Published Date – 2022-01-25 03:13:32
I’m going to be honest, my eyes glazed over mere moments into the opening cutscene of this one. As a connoisseur of mid-co-op PvE shooters, I’ve seen it all — the horrifying, unforgiving atmosphere of GTFO, the whacky and diverse excursions of Deep Rock Galactic, or the bland re-hashing of the legendary Left 4 Dead, Back 4 Blood. I really enjoy Rainbow Six Siege’s slow-paced and thoughtful gameplay loop, so I was excited to see how it could be utilized in such an environment. But when I saw the Statue of Liberty’s head get popped off by some kind of black goo I rolled my eyes. I immediately knew this was going to be another gutless, apolitical, vapid exercise in monotony. I was right.
Rainbow Six Extraction is… hollow. The main loop breaks down like so: enter a map with three distinct sectors alone or with two others, complete a randomly assigned objective in each, and either leave or continue on to the next. There’s a sort of appealing risk-reward dynamic in whether to keep trucking on or back out early between objectives, but the choice was usually relatively easy to make. Never did I feel like we just may be able to get by — after a few sessions it was clear whether we were going to get creamed or not should my squad continue on.
The threat of Extraction is the Parasite. Yep, just “the Parasite.” Incredible. “Something something our nation is under threat, we need to send in our most bestest boys, yadda yadda yadda. Something about a VR environment for training” – look, I just could not be bothered to parse the lore after they named the enemy the Parasite. The phoned-in quality of Rainbow Six Extraction is evident by the title screen, and I was just ready to jump in and shoot my gun at things.
Fortunately, the shooting is pretty good because — surprise — it’s just Rainbow Six Siege. It would be like if Overwatch or Team Fortress 2 took those kinda fun seasonal PvE game modes, repackaged them with a few new horribly boring maps and random objectives, and sold them for $40. It’s actually kind of mind-boggling.
I think the real lack of depth comes from just how simplistic levels can be. Whether it’s killing a few targets, finding some little fleshy tumor things and shooting them, or defending a point, it just never feels nearly as dynamic as it should. Enemies will sort of lumber around, but they go down pretty quickly. Some of them shoot, some of them explode, and they all look almost exactly the same. About the only interesting enemy mechanic is “nests,” which spawn more frequently unless destroyed and are found literally everywhere. Stealth, at least on more moderate difficulties, is a non-concern as long as your team knows how to aim. So it all sits somewhere between the butt-clenching stealth tactics of GTFO and the robust dynamism and fun of Deep Rock Galactic. And it’s boring.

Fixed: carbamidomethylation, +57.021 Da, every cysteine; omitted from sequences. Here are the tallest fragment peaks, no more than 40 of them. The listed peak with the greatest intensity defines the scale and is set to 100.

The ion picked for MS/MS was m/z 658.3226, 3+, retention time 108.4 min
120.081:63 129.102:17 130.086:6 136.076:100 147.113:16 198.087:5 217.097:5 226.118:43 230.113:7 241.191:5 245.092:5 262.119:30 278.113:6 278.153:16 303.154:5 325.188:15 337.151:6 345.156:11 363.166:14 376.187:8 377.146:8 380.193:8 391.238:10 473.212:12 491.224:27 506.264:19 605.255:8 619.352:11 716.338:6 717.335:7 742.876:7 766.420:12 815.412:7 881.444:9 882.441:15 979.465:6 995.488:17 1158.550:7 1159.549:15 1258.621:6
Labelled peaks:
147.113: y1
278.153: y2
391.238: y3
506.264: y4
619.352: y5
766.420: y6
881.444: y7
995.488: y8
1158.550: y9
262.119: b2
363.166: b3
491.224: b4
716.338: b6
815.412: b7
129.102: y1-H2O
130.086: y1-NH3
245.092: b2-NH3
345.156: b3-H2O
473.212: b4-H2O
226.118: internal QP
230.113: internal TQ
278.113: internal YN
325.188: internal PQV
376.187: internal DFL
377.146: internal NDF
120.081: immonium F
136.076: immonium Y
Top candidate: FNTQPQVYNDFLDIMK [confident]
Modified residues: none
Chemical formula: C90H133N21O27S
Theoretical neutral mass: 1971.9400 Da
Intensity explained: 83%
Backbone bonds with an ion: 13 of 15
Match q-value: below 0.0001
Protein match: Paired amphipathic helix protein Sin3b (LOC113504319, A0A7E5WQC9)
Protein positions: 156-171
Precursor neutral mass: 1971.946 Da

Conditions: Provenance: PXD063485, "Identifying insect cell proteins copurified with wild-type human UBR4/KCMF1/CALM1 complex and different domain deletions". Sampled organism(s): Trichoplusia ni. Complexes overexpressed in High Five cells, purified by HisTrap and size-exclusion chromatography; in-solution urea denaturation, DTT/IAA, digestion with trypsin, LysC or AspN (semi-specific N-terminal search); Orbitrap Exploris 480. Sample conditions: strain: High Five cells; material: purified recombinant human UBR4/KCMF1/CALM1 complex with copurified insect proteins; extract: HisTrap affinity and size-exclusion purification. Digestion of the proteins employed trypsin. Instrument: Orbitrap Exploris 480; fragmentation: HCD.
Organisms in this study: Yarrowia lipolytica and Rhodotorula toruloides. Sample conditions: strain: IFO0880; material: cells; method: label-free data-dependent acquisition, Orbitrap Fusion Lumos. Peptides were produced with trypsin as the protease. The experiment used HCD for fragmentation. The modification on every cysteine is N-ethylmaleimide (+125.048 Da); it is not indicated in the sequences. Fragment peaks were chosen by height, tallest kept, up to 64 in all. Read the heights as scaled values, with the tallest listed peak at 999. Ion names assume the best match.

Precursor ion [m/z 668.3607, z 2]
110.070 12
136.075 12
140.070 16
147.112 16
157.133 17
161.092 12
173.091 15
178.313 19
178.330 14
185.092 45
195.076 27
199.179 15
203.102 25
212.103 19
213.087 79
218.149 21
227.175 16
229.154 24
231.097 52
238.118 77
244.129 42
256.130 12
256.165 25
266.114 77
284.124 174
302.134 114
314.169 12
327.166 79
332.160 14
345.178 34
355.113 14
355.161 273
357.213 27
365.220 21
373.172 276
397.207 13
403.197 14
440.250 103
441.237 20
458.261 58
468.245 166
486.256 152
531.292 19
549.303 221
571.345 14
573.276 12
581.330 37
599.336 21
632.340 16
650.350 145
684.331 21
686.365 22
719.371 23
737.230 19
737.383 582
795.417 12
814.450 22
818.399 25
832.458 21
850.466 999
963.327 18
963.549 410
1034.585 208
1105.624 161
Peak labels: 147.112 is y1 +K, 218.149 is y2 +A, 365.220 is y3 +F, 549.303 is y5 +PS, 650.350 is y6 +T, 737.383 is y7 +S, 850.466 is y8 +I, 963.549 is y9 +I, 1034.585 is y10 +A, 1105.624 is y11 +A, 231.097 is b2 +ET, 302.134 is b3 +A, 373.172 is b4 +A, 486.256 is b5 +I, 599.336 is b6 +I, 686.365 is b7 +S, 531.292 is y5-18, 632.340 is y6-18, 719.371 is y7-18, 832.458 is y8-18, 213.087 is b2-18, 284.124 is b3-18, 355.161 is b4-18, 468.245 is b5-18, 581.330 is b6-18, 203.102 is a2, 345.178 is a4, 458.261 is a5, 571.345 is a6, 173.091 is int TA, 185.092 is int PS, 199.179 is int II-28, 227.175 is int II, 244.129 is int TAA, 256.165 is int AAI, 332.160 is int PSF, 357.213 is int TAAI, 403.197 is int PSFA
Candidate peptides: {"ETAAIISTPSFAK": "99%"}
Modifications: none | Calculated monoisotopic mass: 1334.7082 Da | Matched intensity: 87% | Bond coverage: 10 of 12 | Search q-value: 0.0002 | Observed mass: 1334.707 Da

Gameplay is lifted straight from Rainbow Six Siege which left me begging the question — how was the development time spent? Maps are largely bland (and ugly), enemies are boring to fight and very rarely provide the thrills of normal human-controlled Operators, and the progression system is laughably stilted. If the guns, gameplay, and characters (and even most of the content, since a large portion is recycled from Siege’s Containment event) were already here, what took four years? Extraction honestly could’ve, and should’ve, been a free update to Siege.
The biggest issue here, and it’s one that’s kind of nebulous and will certainly vary from person to person, is the feeling of listlessness the game leaves me with. When I drop into a map, I simply have no drive to keep going. Unlike similar games, where secrets could be hiding around any corner, or a surprising combination of enemies can really give you a run for your money, Extraction just feels trite. I can’t put into words why Left 4 Dead is still appealing after all these years, but it sure as hell doesn’t have anything to do with its story or what kind of phone charms you can hang on your gun.
On that note, the progression system is like a battle pass of cosmetics and meaningful gameplay upgrades rolled into a single bewildering package. Complete challenges and you’ll level up, earning cosmetics, new levels, and gadgets. There’s not much rhyme or reason to what you’ll be unlocking — it’s like a spreadsheet-driven drip-feed of goodies and gizmos that just fall into your lap as you play. And in case you were wondering, yes, there are microtransactions.
Operators level separately to this challenge-based progression, and if they’re wounded in a mission it takes time for them to heal back up. If they’re downed completely, they’ll get coated in a hearty helping of AB foam and you’ll need to retrieve them on your next run-through of the map. This forced me to play Operators I wasn’t entirely comfortable with, and it reminded me a bit of Darkest Dungeon’s stress management mechanics. It’s also a good way to ensure players are leveling multiple Operators, rather than just mainlining their favorite. Yeah, this mechanic is pretty good.
This all probably sounds overly negative and honestly, maybe it should be. I truly believe Rainbow Six Extraction has no legs, even with the “free” inclusion in Xbox Game Pass. If what’s on offer is the effort of the developers after a lengthy development time, I don’t foresee any meaningful content drops or changes coming any time soon. This particular market is (thankfully) becoming saturated with better games. If you want my advice, pick one of the many I mentioned anywhere in this review and play that instead.
This review is based on the PC version of the game. A copy was provided for review by Ubisoft.